- 48:18 Ben: I do, because studies have shown—and I’ve experienced this myself—working out later in the day makes it more difficult to wind down and sleep. When you work out, blood flow increases to your brain. The more blood flow you have to your brain, the easier it is for your thoughts to connect. That’s why it’s best for me to work out before work. Now, should you work out before or after you write?
- 50:12 Sean: Good question! Honestly, I would still say it all starts with writing.
- 50:20 Ben: Can I throw a little twist into this? I have a treadmill and I made a desk that sits on top where I place my laptop, so I will actually write while I exercise! I walk at 2 miles an hour while I write and that’s the first thing I do.
- 50:48 Sean: Ben, you win the trophy.
- 50:51 Ben: Yeah, I do. I win.
- Music Types for Different Tasks
- 51:16 We had another question from Matt P., “What do you listen to while you design, draw, or write?” Here’s my personal answers to all of those:
- Designing (featured images, websites): Music: Panda Coast and similar.
- Drawing or lettering: Podcasts.
- Writing: Absolute silence.
- 55:21 Ben: Once I get into the zone with writing, it doesn’t matter what’s going on or what external noises there are—I tune them out. I actually do my best writing when it’s raining outside. I also like to put on Coffitivity—a track of coffee shop sounds—or a rain soundtrack when I’m writing.
- 59:40 There’s not a right answer. Silence might work for some and not others, or it might work one day for you but not the next.
- Focus On One Healthy Choice At a Time
- 01:01:12 Somebody in the chatroom earlier was asking if getting enough sleep, exercise, and eating healthy play a role in optimizing your lifestyle for better productivity?
- 01:02:25 Those things absolutely help with productivity, even though it might feel counterintuitive. You tend to think the more time you spend focusing on being healthy, the less time you have for work, but you would be amazed at the kind of clarity and focus you get about work when you are well taken care of.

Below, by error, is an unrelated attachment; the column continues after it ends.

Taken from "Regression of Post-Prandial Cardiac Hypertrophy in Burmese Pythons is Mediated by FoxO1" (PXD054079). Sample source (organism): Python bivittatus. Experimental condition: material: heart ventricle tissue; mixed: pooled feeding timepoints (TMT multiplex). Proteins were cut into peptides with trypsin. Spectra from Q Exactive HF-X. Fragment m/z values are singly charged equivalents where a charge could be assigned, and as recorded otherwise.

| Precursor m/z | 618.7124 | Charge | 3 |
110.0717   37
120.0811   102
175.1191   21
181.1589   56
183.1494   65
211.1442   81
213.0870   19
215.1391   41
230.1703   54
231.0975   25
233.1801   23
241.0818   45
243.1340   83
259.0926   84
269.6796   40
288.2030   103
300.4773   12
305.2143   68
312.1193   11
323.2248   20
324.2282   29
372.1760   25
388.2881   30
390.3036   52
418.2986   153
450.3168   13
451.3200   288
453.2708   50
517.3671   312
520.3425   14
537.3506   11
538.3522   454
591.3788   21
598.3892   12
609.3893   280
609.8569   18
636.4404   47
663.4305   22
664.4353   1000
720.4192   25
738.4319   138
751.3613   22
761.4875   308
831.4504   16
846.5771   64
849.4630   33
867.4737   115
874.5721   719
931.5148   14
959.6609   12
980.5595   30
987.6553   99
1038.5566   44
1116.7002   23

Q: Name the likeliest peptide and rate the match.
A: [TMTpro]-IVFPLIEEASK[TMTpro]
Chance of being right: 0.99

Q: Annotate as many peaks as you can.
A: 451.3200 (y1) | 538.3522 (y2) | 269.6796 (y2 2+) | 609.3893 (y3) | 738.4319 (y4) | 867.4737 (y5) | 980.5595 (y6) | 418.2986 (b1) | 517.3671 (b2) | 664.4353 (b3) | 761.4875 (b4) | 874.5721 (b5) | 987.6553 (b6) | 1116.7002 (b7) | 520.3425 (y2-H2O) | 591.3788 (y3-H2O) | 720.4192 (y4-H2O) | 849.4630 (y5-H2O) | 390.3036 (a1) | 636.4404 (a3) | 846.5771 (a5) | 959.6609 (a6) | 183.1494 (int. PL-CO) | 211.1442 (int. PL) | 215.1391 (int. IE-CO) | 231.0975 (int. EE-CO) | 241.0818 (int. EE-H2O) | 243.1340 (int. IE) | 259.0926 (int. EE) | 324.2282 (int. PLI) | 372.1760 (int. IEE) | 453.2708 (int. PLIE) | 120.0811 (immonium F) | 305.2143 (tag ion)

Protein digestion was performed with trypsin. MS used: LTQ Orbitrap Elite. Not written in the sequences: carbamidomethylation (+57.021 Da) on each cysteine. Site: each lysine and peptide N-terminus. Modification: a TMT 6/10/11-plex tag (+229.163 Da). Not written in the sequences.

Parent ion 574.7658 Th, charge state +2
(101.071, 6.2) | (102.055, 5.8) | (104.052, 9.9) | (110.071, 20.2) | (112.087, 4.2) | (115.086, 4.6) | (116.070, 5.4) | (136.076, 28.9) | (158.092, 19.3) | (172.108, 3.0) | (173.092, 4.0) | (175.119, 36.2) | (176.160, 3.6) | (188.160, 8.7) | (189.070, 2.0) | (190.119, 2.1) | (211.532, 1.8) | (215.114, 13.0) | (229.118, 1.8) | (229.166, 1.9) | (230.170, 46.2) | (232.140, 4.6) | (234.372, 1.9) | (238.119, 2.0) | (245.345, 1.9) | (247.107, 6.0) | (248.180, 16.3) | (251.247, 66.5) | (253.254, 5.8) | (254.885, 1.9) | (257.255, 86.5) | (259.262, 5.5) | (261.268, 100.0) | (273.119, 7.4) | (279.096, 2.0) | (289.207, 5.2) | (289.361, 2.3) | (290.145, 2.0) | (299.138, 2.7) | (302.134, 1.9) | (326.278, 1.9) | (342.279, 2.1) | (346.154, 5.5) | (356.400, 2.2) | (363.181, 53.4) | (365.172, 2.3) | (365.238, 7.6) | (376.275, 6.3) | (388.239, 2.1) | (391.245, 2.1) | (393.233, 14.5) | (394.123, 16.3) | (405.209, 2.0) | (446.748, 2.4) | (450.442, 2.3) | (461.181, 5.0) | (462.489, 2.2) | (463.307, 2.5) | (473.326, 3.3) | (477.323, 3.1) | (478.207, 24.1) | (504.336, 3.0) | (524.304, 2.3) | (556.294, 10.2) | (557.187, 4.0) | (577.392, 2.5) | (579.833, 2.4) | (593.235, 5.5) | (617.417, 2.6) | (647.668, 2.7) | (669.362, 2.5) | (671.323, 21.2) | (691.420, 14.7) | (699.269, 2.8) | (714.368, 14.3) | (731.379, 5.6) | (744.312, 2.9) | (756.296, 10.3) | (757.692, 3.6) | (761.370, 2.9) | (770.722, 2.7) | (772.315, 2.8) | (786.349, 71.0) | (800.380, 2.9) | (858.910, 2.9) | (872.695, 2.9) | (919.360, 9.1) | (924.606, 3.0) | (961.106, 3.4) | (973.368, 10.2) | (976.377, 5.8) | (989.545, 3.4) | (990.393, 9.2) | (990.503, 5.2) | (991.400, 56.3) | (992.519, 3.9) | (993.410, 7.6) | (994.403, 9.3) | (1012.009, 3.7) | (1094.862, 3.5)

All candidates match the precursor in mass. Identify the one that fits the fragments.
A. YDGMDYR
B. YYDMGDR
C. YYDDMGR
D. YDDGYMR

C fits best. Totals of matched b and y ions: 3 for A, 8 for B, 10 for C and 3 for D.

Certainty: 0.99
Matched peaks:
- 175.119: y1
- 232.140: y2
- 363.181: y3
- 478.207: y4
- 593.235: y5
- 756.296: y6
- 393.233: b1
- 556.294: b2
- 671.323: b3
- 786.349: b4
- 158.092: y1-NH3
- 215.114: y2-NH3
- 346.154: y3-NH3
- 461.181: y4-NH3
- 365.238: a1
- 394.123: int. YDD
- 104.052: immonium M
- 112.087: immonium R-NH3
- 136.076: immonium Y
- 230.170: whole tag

- 01:02:55 It can be overwhelming to focus on all of those at once though, so if you’re going to make improvements on one area of your life for better health and focus, get enough sleep.
- 01:03:27 Sean: To your point, you definitely should focus on one thing at a time. With everything we talked about—eliminating distractions, batch processing, getting enough sleep, working out, eating right—there’s just so much! You can’t do it all.
- 01:05:19 Ben: With any improvement you make but especially with sleep, you can build up a debt.
- 01:05:38 Sean: Not just debt in the sense that you owe, but debt with interest. You can’t make up for that time by sleeping more. At some point you’ve actually harmed your body.
- 01:06:44 The Sleep Cycle App has definitely changed things for me when it comes to sleep. The average sleep cycle is 90 minutes. You go into different stages of sleep during the night. You sleep in rhythms where you’re coming in and out of REM and you want to try to wake up just as you’re coming out of a deep sleep. If you go to bed at 12:00am, you’re going to want to wake up at 6:00am or 7:30am because that’s where the 90-minute cycles land. The app isn’t just going off of the time—it’s monitoring your sleep through the accelerometer. You place it on the corner of your bed and it can tell what level of sleep you’re in. It then wakes you within a 30-minute window of your alarm at the most optimal time.
- 1:08:36 You’d think if you got more sleep, you’d be better off, but 6:00am is 6 hours since you went to bed at midnight. If you wake up at 6:30am or 6:45am you’re actually going to feel worse during the day because you’ll have woken up in the middle of a sleep cycle.
- 01:09:24 Ben: When you’re sleeping enough regularly, you’re going to be a more successful person because you’ll have more clarity and more focus when you’re working. Don’t give up after a few days of making those adjustments, it’ll take time to see the benefits.
If you’re looking for excuses, you’re going to find them every time.
Being creative in the beginning is hard, but once you develop the creative muscle, the more you want to do it.
You need to think about what vehicle you’re using to get to a desired outcome and ask yourself, is this the best vehicle for accomplishing it?
You need to take responsibility for the circumstances you put yourself in and the access people have to you.
You should be proactive in establishing space—either physical space or an allotted block of time.
Don’t get caught up in the number of hours, get caught up in your realistic goal.
Pick one thing to make a small improvement in your life.
Every small choice you make to better your health in any aspect will help you in all the other areas.
When it comes to making adjustments in your life to be healthier, you’ve got to think of it as a long-term investment in your future success.